By Michael Premo (Contributor)

After reading Nathaniel Branden’s “The Psychology of Romantic Love, which offers a powerful insight into cultural archetypes underpinning love, I better understood the cultural undercurrents and had a historical context in which to base them. The reason why these undercurrents are important is that they lend to the creation of archetypes, and archetypes have presence within our readers psyches, especially regarding love, an emotion that is born with everyone arguably at conception. These are generalizations, a short list of possibilities, so keep in mind that each can be tweaked to better fit your character and story.

According to Branden, primitive love was not love of two individuals, but the love of the tribe and procreation for survival. Many times we see in movies and read it in stories about how a young person wants to follow their love and go against this cultural dictate. But that is a modern notion of love, a notion of the individual and choice. The appearance of individual love is a relatively new phenomenon, a Western cultural phenomenon rising from industrialism and capitalism, culminating in the American ideal of individualism. The early Greek cultural beliefs followed the primitive form of love, where love of the state was the epitome of love. Interestingly, love for the Greeks was also a very male ideal, never female. Writing about primitive and early Greek love would be a challenge for today’s writer and reader. The contrast between primitive love and individualism can seem anachronistic and contrived.

Another possible cultural type of love is a detached, calculated love rising from the Romantic era into Victorian culture; love is staid; sexuality is suppressed. One of the best examples of this comes from Tolstoy’s masterpiece, “Anna Karenin” and his Count Alexei Karenin. The juxtaposition of a royal, a businessman of position, and a young woman, Anna, yearning for a romantic love until a suitor arrives. An example of a male character can be found in John Williams’ novel “Stoner.” The title character, William Stoner, has an affair because of his wife’s failure to love, marked by her distance and suppressed sexuality. Another example of detached and anti-sexual love comes from early Christian beliefs during the middle-ages, when choice and self-assertion were ruinous and sex was evil. During this time in Western culture, love only came from God.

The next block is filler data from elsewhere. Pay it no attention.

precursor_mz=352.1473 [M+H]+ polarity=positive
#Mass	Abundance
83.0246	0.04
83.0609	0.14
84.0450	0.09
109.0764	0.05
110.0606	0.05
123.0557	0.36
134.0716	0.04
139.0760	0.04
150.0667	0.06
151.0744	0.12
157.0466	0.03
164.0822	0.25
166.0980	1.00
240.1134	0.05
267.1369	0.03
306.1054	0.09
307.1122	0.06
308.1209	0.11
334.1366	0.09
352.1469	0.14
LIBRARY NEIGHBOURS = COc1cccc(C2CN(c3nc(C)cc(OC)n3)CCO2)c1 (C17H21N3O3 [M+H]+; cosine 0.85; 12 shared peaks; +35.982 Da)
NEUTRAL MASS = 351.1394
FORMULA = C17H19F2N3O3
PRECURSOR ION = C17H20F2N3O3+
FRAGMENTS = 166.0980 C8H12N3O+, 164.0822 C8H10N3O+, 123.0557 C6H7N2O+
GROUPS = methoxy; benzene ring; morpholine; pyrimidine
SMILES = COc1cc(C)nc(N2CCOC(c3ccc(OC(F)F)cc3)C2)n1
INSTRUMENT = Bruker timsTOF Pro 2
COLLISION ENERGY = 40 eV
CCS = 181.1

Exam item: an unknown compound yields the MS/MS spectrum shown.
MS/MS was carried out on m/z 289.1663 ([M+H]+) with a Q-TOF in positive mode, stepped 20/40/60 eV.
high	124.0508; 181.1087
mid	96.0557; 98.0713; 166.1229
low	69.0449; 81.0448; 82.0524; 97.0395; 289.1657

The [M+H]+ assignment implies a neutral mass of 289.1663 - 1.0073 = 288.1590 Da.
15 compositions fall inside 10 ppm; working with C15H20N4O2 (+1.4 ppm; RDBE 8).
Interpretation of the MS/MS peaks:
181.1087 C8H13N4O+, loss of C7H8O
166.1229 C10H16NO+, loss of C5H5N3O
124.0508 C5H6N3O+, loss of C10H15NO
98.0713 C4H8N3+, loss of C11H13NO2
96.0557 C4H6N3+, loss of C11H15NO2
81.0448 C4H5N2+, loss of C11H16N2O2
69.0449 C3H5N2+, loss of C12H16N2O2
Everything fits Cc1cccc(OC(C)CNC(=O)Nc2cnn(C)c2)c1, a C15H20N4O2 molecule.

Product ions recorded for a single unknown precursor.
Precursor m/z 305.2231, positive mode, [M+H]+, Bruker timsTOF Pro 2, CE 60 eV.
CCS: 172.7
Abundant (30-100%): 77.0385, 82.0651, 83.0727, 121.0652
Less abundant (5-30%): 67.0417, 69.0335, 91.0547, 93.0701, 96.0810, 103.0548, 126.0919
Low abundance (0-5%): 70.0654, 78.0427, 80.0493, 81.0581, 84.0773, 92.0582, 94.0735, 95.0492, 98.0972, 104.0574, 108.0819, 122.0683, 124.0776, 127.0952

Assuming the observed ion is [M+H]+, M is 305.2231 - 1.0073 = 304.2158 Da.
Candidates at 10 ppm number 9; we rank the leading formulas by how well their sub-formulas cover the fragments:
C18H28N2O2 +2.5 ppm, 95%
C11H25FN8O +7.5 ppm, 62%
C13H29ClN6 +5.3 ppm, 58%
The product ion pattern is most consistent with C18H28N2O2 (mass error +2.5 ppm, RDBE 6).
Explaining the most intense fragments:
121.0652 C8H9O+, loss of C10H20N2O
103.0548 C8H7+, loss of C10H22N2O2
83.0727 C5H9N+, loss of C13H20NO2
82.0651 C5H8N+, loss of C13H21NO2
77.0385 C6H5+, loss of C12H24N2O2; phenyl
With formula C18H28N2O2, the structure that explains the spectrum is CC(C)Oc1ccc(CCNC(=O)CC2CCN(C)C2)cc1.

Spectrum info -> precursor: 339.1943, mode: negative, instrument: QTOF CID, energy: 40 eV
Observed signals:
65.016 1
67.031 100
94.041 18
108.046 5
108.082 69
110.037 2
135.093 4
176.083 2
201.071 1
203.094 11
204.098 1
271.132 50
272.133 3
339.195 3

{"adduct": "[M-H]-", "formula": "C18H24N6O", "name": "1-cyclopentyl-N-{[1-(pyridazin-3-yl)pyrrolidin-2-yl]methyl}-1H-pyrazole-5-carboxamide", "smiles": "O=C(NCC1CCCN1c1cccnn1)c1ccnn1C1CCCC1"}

The above examples are only a handful, yet their influence on literary characters is apparent. Today, we have an undercurrent of individualism that appears to have influenced cultures throughout the world. Individual love is a way of seeking love, a journey of serial monogamy until that one person complements the individual, not completes them, because that would mean that the seeker was flawed. Writing characters within their cultural norms is important, however, giving them context and thought that lies outside the norm makes for a great story filled with tension and conflict. As writers, we can build characters and stories entirely out of love and the conflict and tension that arises from love, either in the journey or in the presence of it. I’ll leave you with this quote, that I think is pertinent to this topic: “The fact that two human beings love each other does not guarantee that they will be able to create a joyful and rewarding relationship” (43). I think we’ve all read these stories that are flawless designs portraying love and the conflict it brings. Please leave a comment or two regarding examples that you’ve seen of this type of love in modern literature, so we can all benefit through collaborating examples.

 

Michael

Michael is an avid fisherman with a writing problem. A graduate of the Spalding University MFA program, Michael finds the esoteric nature of writing to be fascinating. He earned his B.A. in English from the University of Iowa. After graduation over the course of two decades, he held several positions in marketing and advertising. For a change of pace, he was a stay-at-home dad for almost a decade, a position he calls his most challenging so far. Currently, he holds a position as a senior researcher in a boutique analytics and editing firm. He enjoys exploring the academic landscape for pertinent, sometimes novel, information. His interests in art and writing involve form and function. Also, understanding theories, regardless if they are social, scientific, or artistic, is one of his passions as a writer. His current projects involve polishing two novels and starting a 3-act play.